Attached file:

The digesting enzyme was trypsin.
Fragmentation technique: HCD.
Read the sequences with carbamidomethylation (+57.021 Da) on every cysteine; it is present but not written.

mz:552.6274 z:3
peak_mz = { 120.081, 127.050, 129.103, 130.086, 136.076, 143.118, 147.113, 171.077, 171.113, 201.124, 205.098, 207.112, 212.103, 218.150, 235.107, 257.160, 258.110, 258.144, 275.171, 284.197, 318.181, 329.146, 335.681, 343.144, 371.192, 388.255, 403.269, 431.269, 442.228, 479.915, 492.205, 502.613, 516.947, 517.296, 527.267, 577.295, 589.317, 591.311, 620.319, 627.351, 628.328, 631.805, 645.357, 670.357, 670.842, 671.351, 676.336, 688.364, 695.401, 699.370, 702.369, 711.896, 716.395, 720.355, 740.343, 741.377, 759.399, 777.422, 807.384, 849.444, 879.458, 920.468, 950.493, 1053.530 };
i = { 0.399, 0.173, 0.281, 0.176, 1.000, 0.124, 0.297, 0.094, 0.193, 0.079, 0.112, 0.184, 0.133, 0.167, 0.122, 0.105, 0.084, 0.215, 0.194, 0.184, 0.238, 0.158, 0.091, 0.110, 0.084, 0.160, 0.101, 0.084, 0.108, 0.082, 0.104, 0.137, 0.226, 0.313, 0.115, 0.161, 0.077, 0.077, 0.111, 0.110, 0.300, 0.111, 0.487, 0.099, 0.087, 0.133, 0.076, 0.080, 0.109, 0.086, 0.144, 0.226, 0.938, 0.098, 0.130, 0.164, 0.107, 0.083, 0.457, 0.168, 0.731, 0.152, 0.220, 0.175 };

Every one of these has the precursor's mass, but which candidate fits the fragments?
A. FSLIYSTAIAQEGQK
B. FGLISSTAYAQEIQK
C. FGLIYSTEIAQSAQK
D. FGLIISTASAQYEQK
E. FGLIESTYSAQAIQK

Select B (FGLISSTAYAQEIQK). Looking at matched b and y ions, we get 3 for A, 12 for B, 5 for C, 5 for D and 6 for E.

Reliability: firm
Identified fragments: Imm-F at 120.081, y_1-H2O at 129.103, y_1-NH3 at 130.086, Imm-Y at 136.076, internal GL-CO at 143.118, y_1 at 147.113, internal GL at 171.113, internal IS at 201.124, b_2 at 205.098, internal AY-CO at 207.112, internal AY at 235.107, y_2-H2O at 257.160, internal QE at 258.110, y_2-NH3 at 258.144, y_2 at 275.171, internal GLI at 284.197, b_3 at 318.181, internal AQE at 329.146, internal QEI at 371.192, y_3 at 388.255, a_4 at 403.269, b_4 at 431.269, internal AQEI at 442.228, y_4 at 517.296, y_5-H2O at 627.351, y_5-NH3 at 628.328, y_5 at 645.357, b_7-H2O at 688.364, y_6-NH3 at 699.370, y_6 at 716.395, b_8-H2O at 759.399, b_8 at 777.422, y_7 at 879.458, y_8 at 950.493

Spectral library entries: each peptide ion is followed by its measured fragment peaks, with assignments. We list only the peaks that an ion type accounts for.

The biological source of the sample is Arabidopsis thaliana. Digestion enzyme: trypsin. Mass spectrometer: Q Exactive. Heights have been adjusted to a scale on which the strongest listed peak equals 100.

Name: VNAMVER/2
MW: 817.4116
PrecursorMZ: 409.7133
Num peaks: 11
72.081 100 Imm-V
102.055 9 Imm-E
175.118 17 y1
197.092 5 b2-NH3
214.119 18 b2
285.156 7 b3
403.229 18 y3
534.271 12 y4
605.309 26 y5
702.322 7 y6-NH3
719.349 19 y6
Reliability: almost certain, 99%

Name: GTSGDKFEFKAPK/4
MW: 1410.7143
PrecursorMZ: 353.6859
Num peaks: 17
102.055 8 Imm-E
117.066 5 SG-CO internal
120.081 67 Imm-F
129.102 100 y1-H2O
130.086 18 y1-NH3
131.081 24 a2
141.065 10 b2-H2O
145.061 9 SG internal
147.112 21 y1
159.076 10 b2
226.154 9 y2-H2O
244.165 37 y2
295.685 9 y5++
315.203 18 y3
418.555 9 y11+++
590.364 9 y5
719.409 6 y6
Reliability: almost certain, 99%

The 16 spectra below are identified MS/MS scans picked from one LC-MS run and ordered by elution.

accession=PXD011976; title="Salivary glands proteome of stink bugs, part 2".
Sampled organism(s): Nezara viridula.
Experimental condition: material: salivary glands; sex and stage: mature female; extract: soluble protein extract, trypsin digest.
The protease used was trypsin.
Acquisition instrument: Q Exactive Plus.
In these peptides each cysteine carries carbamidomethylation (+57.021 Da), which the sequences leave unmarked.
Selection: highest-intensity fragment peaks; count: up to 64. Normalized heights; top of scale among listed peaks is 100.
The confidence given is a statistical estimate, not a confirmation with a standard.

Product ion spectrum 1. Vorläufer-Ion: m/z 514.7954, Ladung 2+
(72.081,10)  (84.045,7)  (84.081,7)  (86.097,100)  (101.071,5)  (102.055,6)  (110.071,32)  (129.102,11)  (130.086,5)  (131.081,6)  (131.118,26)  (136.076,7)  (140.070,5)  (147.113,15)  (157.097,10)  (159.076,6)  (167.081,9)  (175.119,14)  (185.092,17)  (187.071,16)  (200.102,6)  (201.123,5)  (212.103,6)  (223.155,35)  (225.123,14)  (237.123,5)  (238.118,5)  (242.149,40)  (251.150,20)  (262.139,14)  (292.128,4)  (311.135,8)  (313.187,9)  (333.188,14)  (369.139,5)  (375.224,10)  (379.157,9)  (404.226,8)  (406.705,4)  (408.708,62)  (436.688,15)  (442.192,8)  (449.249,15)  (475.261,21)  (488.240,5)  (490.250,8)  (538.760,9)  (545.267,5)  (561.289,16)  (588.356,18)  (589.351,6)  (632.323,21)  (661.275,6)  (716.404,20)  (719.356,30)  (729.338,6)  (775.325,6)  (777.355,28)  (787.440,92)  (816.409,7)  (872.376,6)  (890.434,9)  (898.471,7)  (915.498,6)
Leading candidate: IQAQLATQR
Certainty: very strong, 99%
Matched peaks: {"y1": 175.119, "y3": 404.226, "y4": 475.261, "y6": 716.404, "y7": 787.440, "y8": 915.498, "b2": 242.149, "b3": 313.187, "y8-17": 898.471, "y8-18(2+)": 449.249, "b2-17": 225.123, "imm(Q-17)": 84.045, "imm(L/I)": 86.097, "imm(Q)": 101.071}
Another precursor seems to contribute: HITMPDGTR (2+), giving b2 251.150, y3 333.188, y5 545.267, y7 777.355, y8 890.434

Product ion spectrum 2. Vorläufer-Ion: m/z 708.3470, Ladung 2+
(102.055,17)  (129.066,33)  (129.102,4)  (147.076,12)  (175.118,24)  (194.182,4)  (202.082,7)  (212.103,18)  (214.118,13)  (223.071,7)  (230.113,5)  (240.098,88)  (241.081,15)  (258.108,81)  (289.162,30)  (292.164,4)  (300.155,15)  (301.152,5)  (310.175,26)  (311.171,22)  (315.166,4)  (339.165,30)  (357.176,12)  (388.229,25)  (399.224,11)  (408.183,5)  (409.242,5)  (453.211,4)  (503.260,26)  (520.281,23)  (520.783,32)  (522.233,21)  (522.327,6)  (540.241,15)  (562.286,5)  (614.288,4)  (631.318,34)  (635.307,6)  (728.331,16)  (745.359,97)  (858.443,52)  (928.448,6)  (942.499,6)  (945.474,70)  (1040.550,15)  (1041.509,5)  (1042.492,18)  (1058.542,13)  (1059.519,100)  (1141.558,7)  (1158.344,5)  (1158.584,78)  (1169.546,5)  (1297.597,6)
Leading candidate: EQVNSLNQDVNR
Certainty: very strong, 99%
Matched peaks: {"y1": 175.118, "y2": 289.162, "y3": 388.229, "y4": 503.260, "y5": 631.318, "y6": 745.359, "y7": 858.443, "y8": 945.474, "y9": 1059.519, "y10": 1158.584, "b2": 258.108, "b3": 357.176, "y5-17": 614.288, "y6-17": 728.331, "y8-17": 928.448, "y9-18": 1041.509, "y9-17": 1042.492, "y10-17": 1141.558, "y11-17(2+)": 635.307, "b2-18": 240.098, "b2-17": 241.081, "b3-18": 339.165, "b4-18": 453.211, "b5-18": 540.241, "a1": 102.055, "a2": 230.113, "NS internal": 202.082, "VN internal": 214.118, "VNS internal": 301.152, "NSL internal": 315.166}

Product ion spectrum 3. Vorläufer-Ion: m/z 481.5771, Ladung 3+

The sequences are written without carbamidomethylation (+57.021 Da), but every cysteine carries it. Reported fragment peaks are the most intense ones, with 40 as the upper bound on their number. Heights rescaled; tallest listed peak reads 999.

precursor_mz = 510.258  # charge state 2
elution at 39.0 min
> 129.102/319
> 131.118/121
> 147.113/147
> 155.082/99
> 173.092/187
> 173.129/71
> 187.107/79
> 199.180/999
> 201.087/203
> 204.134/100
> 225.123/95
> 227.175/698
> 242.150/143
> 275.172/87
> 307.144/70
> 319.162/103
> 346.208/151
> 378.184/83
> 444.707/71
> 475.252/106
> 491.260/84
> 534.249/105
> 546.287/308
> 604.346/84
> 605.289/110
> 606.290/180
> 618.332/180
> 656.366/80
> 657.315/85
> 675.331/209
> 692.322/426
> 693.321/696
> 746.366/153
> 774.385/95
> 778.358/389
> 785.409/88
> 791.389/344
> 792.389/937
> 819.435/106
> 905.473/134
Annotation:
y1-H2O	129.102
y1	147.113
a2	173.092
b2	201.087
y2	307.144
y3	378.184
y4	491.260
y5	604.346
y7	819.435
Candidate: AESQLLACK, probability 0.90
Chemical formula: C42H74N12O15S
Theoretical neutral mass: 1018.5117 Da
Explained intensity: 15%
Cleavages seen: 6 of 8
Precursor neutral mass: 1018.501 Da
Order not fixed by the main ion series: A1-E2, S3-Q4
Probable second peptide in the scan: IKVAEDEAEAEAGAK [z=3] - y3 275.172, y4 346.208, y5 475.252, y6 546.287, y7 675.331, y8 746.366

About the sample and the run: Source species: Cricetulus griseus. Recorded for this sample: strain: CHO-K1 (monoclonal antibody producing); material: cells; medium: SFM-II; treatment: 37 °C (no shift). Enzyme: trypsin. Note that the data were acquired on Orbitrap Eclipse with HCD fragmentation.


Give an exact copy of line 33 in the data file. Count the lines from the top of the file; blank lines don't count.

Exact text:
Reliability: almost certain, 99%